Coalition officials assert that they are beginning to get traction in their effort to build a new Iraq. The next few months, a coalition official said, are critical to the push to develop momentum and garner Iraqi support. But this is a nation-building effort that is distinctly different from the one the United States and its allies pursued in the Balkans. In Kosovo, for example, nation-building began after the war. In Iraq, the nation-building effort is being carried out in the middle of a guerrilla war. The effort to build a new Iraq has been actively opposed by paramilitary forces loyal to the Saddam Hussein regime, by foreign fighters, saboteurs, terrorists and to a lesser extent by ordinary Iraqis who have been offended by some of the hard-nosed American military tactics. (emphasis added)
The paradox is that unless guerrilla activity is reduced, the provision of public goods will be difficult at best. However, the best way to reduce such activity is to provide more public goods. Unless the administration dispatches more resources — including troops — to Iraq, what happened in Basra earlier this week will happen again. The Washington Post explains:
In interviews, residents of Iraq’s second-largest city almost uniformly expressed anger and incredulity at the shortages of gasoline and electricity and the skyrocketing black-market prices that have accompanied them. British officials in Basra, openly frustrated themselves, questioned the priorities of the U.S.-led reconstruction. And many feared that remnants of Hussein’s government or militant Shiite Muslim groups were prepared to capitalize on the disenchantment…. [British spokesman Iain] Pickard acknowledged that there was “an understandable degree of frustration” and complained that British officials’ priorities in Basra — power, water and fuel — are not shared to the same degree by U.S. officials in Washington and Baghdad. “It seems so bureaucratic. It’s so difficult to get things going,” he said from a building that had been looted of everything but its windows before the British moved in. “We have not had a great deal of say. We don’t feel we’ve been able to influence the reconstruction program.” He pointed to a U.S.-funded project to renovate 200 schools in the region. While admirable, Pickard said, “painting schools isn’t going to stop people from rioting.”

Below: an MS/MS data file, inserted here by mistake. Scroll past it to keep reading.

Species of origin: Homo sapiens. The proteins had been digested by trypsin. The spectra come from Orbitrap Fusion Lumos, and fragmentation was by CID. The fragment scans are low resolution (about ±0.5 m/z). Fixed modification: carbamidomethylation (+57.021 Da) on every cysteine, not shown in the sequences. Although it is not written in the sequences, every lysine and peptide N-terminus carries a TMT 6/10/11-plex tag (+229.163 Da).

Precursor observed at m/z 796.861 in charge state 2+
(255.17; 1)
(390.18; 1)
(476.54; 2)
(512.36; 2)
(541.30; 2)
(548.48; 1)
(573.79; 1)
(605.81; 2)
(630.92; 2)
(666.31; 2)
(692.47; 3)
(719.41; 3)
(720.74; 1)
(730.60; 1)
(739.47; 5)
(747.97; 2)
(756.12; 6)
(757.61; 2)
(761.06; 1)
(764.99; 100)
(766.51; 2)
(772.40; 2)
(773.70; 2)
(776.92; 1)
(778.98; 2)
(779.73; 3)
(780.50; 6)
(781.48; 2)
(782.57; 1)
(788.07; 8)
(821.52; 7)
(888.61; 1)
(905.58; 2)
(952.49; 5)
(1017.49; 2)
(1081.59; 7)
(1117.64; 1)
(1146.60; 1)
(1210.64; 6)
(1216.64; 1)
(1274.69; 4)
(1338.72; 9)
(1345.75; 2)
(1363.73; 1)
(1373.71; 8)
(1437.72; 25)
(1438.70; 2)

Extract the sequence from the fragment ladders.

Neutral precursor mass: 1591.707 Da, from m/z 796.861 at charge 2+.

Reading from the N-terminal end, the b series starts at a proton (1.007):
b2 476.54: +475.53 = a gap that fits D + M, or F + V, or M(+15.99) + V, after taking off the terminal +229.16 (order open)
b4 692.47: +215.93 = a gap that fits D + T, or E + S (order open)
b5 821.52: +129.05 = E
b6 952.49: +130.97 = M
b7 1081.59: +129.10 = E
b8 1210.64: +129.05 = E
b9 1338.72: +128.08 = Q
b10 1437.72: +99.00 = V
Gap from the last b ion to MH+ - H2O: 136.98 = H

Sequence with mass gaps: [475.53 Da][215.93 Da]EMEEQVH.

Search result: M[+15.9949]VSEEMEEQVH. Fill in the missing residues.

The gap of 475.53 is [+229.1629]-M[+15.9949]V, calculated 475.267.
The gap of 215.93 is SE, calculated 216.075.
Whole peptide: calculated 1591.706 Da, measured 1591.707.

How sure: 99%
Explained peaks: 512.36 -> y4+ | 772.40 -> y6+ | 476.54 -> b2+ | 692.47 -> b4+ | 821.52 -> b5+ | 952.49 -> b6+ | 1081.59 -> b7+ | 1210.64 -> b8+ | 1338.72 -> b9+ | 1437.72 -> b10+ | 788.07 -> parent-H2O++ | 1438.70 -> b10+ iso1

Paul Bremer thinks the coalition successes in Iraq are being underplayed, and he’s probably right. No matter what those successes are, however, rising discontent in Baghdad and Basra are not a recipe for success. Until the administration renews its commitment to a free and stable Iraq, things will fall apart.
Daniel W. Drezner is a professor of international politics at the Fletcher School of Law and Diplomacy at Tufts University and co-host of the Space the Nation podcast. Twitter: @dandrezner